First, you can claim these expenses in accordance with actual receipts and records of the expenses incurred.
Alternatively, meal and/or vehicle expenses can be calculated using a simplified method. In the case of meals, a flat rate per meal is claimed. For vehicle expenses, a record must be kept of the number of kilometres driven in the course of moving. The amount that may be claimed for vehicle expenses is determined by multiplying the number of kilometres travelled in the course of moving by a flat per-kilometre rate.
Information on the current rate per meal and per kilometre is available from the Canada Revenue Agency’s “Tax Information Phone Service” (TIPS) at 1-800-267-6999 or on the CRA website at www.cra.gc.ca/tips .
Calculate both ways before filing
You should calculate your expenses using both methods before filing. The differences between the two methods can be dramatic. Note, too, that if you file using actual receipts, the CRA usually will not permit an amendment to the tax return.
Restrictions and exceptions
Of course, no deduction would be complete without certain restrictions:
* Students may also deduct moving expenses, but in this case, special rules apply. Deductions may be claimed if the student moves to take a job (this includes a summer job). But if a student moves to attend a post-secondary school full time, deductions can be taken only against taxable scholarships and research grants.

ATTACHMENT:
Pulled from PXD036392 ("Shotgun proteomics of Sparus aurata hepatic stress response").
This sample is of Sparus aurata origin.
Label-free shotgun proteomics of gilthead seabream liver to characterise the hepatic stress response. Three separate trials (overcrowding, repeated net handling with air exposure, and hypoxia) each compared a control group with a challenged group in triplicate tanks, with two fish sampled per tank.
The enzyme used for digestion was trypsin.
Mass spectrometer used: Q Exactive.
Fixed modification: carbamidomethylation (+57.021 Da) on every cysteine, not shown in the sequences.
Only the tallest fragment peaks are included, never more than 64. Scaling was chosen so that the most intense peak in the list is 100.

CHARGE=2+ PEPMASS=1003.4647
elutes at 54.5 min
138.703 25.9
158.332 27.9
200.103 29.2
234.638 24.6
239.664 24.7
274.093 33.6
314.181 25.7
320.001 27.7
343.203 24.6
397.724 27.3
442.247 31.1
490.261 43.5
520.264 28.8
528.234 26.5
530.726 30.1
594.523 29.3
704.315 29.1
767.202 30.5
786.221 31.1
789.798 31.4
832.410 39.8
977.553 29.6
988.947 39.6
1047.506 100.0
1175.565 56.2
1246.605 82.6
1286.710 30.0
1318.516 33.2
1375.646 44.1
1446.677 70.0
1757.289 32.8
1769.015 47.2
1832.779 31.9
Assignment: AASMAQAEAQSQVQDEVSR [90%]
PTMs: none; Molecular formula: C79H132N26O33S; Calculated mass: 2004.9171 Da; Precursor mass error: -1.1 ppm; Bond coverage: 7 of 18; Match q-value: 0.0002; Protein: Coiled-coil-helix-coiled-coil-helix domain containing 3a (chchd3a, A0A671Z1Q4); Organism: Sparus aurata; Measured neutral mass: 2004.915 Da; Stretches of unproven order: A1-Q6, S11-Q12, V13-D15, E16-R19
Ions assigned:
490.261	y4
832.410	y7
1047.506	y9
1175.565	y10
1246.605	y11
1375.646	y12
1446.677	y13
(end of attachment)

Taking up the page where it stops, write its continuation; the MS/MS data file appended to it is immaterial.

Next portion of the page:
* In the year of relocation, expenses can be deducted only against income made in the new location. However, undeducted moving expenses can be applied to next year’s tax return against future income in the new job or business. (This would be particularly helpful if the move was late in the year.)
* Of course, moving expenses that are paid for or reimbursed by the employer are not deductible. However, an employee may, if desired, include partial reimbursements in income, then deduct moving expenses that are eligible for deductions. This will be beneficial if eligible moving expenses exceed the amounts paid by the employer.
Courtesy Fundata Canada Inc. ©2016. Samantha Prasad, LL.B. is Tax Partner with Toronto law firm Minden Gross LLP. Portions of this article appeared in The TaxLetter, published by MPL Communications Ltd. Used with permission.